Like all good things, learning to run takes time
December 26, 2013
With the month of holiday gorging on baked goods and eggnog trailing off, it's that time of year when many start checking in with themselves and vow to get back to health.
For those who want to take up running, a number of opportunities exist. Trails in the Sierra Nevada foothills are in their prime during the winter months when temperatures are cool, there is less crowding and the land green with new life.
Organized runs are already dotting the 2014 calendar, local running groups continue to host weekly outings for every skill level and several clinics for beginners are coming in the months ahead.
In its second year, preregistration for the New Year's Day 5K and 10K run, Resolve2Run has tripled. The fundraiser for Chicago Park 4-H Club, Chicago Park School and the Peardale/Chicago Park Volunteer Fire Department is the first Gold Country Grand Prix endorsed race.
Organizers hope to attract more than 200 to a run that winds through the picturesque agrarian Chicago Park countryside.
"This year is going to be an amazing race. We have really worked on creating a race that people can't wait until next year to run in again," said race coordinator Andrew Bousfield.
Mark and Leatrice Erickson, owners of Trkac Specialty Running/Walking Store, began their career in running five years ago. Besides helping others train to run, the couple runs weekly with a group and rarely on the same trail twice.
Running requires minimal equipment investment other than a quality pair of properly fitted shoes and socks. Surely one of the most primal forms of exercise, running outdoors on dirt trails helps folks connect with nature.
"We are very fortunate to live in the foothills of the Sierras. There are endless miles of trails right in our backyard. The vistas that overlook the canyons are spectacular and the wildlife is abundant," said Mark Erickson.
For apprehensive beginners, Trkac and the Sierra TrailBlazers will offer a free 10-week training program for walkers and runners of all experience levels beginning in February. The goal is to prepare runners for the Grand Prix Daffodil 5K and 10K April 13.
For total beginners who want an introduction to running, Trkac is also offering a free 10- week Educational/ Easy Training program beginning Feb. 8.
A wildly successful collaboration, the last program put on by Trkac and the Sierra TrailBlazers attracted more than 250 participants. Last year, the cooperative supported by volunteers trained hundreds of people to run.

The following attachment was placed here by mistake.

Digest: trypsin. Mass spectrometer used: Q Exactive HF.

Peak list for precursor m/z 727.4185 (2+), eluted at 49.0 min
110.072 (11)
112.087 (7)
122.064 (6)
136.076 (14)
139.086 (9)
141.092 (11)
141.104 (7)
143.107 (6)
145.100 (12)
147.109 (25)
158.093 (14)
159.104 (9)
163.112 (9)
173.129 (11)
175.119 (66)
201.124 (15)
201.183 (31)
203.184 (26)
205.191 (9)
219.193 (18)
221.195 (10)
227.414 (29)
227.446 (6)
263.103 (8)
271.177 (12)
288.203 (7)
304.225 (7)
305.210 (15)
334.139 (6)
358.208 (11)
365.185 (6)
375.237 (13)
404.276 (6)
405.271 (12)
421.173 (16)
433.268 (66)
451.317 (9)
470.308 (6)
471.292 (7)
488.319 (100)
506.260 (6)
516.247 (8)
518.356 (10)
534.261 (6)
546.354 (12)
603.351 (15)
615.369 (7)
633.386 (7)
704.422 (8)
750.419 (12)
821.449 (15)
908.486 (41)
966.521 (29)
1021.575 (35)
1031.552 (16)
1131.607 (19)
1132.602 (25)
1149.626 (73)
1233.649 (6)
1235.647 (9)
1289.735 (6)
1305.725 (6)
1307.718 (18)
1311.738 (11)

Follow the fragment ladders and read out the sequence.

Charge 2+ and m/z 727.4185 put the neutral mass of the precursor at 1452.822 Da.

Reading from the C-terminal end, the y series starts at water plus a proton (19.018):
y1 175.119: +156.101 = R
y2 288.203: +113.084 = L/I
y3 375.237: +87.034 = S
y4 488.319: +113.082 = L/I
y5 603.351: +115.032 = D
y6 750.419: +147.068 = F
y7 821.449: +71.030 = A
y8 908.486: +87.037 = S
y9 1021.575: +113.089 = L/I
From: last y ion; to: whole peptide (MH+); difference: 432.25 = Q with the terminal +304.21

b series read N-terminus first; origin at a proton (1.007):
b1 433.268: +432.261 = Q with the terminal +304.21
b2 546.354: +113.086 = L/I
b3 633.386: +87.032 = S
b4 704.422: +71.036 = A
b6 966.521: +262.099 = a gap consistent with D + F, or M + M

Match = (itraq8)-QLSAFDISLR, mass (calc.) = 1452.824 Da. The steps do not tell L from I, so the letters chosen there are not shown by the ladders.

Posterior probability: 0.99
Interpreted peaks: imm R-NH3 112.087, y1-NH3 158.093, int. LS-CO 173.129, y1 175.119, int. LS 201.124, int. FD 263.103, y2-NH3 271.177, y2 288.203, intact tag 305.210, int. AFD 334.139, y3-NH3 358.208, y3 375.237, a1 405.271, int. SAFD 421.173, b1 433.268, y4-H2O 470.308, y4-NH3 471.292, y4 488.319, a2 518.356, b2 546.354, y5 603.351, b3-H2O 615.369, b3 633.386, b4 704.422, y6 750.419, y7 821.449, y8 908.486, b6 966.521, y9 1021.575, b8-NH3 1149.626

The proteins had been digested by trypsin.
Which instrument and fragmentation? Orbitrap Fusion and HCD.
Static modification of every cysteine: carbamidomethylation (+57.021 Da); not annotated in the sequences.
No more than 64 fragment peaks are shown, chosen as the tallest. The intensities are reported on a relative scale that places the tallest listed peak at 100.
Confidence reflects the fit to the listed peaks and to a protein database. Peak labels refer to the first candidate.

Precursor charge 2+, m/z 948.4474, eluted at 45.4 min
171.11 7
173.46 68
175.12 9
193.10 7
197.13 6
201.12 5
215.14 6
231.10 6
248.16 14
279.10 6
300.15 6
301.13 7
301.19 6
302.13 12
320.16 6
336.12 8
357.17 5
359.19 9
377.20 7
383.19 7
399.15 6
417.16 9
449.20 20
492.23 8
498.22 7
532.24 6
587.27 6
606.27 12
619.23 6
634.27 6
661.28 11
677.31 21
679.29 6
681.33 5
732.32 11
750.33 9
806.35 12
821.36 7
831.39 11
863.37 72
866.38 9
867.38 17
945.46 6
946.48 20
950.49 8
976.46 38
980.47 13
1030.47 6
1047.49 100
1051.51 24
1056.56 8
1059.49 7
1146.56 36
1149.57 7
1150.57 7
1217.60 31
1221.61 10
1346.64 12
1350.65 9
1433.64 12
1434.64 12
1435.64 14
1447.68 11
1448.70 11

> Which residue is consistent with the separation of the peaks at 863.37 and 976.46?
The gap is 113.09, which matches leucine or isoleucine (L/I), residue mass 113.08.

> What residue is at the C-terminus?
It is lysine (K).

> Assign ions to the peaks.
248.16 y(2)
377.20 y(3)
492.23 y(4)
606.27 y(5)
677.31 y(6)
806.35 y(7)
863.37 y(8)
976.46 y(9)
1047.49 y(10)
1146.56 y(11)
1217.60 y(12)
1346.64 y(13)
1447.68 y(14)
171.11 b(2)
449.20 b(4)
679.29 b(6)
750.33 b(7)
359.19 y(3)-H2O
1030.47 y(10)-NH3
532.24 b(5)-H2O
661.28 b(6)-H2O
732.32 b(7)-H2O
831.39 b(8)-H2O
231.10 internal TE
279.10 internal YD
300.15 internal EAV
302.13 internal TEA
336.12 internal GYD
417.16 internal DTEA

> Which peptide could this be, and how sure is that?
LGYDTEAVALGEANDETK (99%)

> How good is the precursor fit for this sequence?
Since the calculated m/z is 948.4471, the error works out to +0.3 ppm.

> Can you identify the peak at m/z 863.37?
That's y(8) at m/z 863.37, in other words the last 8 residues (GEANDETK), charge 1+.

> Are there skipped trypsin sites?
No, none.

"At the end of each of the training sessions, people were overwhelmed with joy at their own accomplishments and smiling from ear-to-ear," Erickson said.
The Sierra TrailBlazers was formed in 1978. Current president Peggy Davidson has completed nineteen 100-mile endurance runs and hundreds of ultra distance, marathons, half marathons and triathlons. In its 36th year, the group offers several scheduled runs during the week for beginning and experienced runners and the Grand Prix series of local 5K and 10K races attract thousands of participants each year.
Tips for beginners
Erickson says running brings him joy and has dramatically changed his life.
He admits his current fitness level didn't come right away. Learning to run was a gradual process, filled with milestones.
"I remember racing home from the gym to tell my wife that I had run a quarter mile without stopping," said Erickson.
That soon became a mile. Then he was running 5K races and crossing the finish line.
Too much too fast is the quickest way to lose interest, says Erickson. Build up running fitness slowly, follow a training schedule and join a training group, he suggests.
"There is an energy that develops when people train together," he said.
Unless a doctor says 'no,' running can be for everyone, believes Erickson.
Feeling ill, having bad knees or fears of an injury are common reasons for giving up. Instead consider running as an investment with great returns: mental and physical health, self-confidence, pride, joy and friendship, Erickson says.
"Learning to run takes time, lots of time. I tell people, 'What's the rush, we have the rest of our lives.' The way to not give up is — Don't do too much too fast. It is unbelievable what you can accomplish if you don't rush."
Contact freelance writer Laura Brown at email@example.com.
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